I Know My Sheep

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Our practice is to attend 8:30 Sunday Mass but sometimes that doesn’t work out. One Monday after such a time, I ran into my priest and he asked where we were the preceding day. “I know my sheep,” he said with a smile. I knew he wasn’t chastising me. He cares about his parishioners. It feels good to be noticed and known. And missed.

I love the image of Jesus as the Good Shepherd. St Therese of Lisieux encourages us to be childlike in our love and trust of Jesus but I often feel more like a sheep than a child. Sheep aren’t really the brain trusts of the barnyard. Left alone, they become overly wooly. Their vision is impaired as is their movement. Recall Baarack, the Australian sheep found with over 75 pounds of wool weighing him down. 

This is a metaphor for the spiritual life. Left alone, my gaze shifts away from Jesus. When I am not diligent in prayer, when I wait too long between confessions, it becomes harder and harder to remember where I should be focusing my vision. It’s easy to get caught up in the issues being played out in the news or on social media. I find I am less patient, less charitable, and less nice. Instead of trying to see Christ in those around me, I see the negatives. My eyes become clouded with the wool of sin.  

I also find I am bearing the weight of my sins and stress.  In times of consolation, I can skip through my busy day of interruptions and tasks, and still feel good. I am energized by my life. Again, when I lose my habit of prayer, the stressors of life grow like uncontrolled wool and weigh me down. Everything is harder. I want to sleep.

Jesus is the shepherd who takes care of me. When I drag my wooly, weighted-down self to him, he shears off the sin and shows me the light again. I know his voice and he never ceases calling me to him. He is waiting patiently to help me. He desires to keep me safe. When I surrender to him, he sleeps at the gate of the sheepfold, protecting me from the wolves prowling outside.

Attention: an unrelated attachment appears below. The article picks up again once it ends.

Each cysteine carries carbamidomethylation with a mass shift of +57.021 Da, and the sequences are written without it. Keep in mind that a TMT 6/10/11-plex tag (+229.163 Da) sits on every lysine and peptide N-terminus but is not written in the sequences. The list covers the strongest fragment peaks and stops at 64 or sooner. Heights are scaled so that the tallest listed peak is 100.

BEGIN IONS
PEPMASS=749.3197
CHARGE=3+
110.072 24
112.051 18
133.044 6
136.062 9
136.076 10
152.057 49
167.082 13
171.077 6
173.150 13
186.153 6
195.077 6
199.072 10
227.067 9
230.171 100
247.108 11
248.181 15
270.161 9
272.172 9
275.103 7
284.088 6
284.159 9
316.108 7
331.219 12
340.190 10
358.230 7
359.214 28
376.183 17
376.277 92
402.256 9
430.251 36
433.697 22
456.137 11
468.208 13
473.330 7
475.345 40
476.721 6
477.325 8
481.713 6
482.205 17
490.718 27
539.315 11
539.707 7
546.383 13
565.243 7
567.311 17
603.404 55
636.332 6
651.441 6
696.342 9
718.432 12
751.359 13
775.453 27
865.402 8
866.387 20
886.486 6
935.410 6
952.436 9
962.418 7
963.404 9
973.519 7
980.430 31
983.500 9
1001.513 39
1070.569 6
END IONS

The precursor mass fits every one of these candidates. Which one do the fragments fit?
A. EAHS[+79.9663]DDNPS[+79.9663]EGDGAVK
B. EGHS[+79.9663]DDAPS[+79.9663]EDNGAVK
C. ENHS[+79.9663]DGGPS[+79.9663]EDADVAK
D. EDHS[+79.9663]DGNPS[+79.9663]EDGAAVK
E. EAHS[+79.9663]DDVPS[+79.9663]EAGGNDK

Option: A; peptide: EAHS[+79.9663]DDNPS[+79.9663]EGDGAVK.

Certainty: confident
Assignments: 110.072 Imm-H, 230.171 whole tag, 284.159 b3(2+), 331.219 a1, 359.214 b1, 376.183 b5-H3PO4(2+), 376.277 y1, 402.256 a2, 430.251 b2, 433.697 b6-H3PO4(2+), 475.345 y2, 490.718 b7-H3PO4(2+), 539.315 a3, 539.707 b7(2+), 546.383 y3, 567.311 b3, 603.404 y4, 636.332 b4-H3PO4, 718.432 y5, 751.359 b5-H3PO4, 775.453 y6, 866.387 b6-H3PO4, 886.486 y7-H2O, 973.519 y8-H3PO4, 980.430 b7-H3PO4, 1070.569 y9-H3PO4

Jesus came so that we “may have life and have it abundantly” (John 10:10). What a wonderful message! As we journey through this life, we have a shepherd who came for the express purpose of bringing us salvation and abundance. We know his voice. We know he wants us to follow him. It is hard and brings its own set of challenges in a world that has turned away from God, but we may be assured that our shepherd will always be there guiding, protecting, and shearing away the excess that gets in our way.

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Merridith Frediani loves words and is delighted by good sentences. She also loves Lake Michigan, dahlias, the first sip of hot coffee in the morning, millennials, and playing Sheepshead with her husband and three kids. She writes for Catholic Mom, Diocesan.com, and her local Catholic Herald. Her first book Draw Close to Jesus: A Woman’s Guide to Adoration is available at Our Sunday Visitor and Amazon. You can learn more at merridithfrediani.com.

Feature Image Credit: pen_ash, https://pixabay.com/photos/sheep-wool-woolly-livestock-farm-2423165/